The survival benefit of extended lymphadenectomy in the surgical treatment of gastric cancer has not been established.
In this study, researchers from Italy evaluated long-term survival in a group of patients with involvement of second level lymph nodes. These would not have been removed in the case of a limited lymphadenectomy.
The team compared the results with those in patients with involvement of first level lymph nodes.
They assessed 451 patients with primary gastric cancer who underwent curative resection with extended lymphadenectomy according to the rules of the Japanese Research Society for Gastric Cancer, between 1991 and 1997.
|Only positive lymph node number and depth of invasion found to be predictors of poor prognosis.|
|Annals of Surgical Oncology|
The research team found morbidity and mortality rates to be 17% and 2%, respectively.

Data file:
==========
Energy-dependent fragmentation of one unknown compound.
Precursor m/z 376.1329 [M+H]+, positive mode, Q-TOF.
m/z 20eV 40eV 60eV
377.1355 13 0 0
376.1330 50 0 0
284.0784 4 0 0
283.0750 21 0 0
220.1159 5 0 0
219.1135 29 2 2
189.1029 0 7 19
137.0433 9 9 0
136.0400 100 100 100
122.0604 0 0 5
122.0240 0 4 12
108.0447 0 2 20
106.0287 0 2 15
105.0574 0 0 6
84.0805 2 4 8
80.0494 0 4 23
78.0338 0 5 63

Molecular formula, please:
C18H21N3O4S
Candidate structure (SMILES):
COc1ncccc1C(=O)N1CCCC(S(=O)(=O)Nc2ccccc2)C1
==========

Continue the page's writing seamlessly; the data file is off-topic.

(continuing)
In 28% of patients (group A), metastases were found in lymph node stations 7 to 12, while 24% of patients had metastases confined to the first level (group B).
The team also found that lymph node stations 7 and 8 showed the highest incidence of metastases in the second level (17% and 12%, respectively).
The researchers identified a significant difference in 5-year survival between group A (32%) and group B (54%).
However, this difference disappeared when cases were stratified according to the number of positive lymph nodes.
When compared using multivariate analysis, only the number of positive lymph nodes and the depth of invasion, were independent predictors of poor prognosis.
The level of involved nodes was not shown to be a predictive factor.
Dr Franco Roviello's team concluded, "Japanese-type extended lymphadenectomy yields low morbidity and mortality rates if performed in specialized centers".
"This procedure could provide a good probability of long-term survival, even for patients with involvement of regional lymph nodes".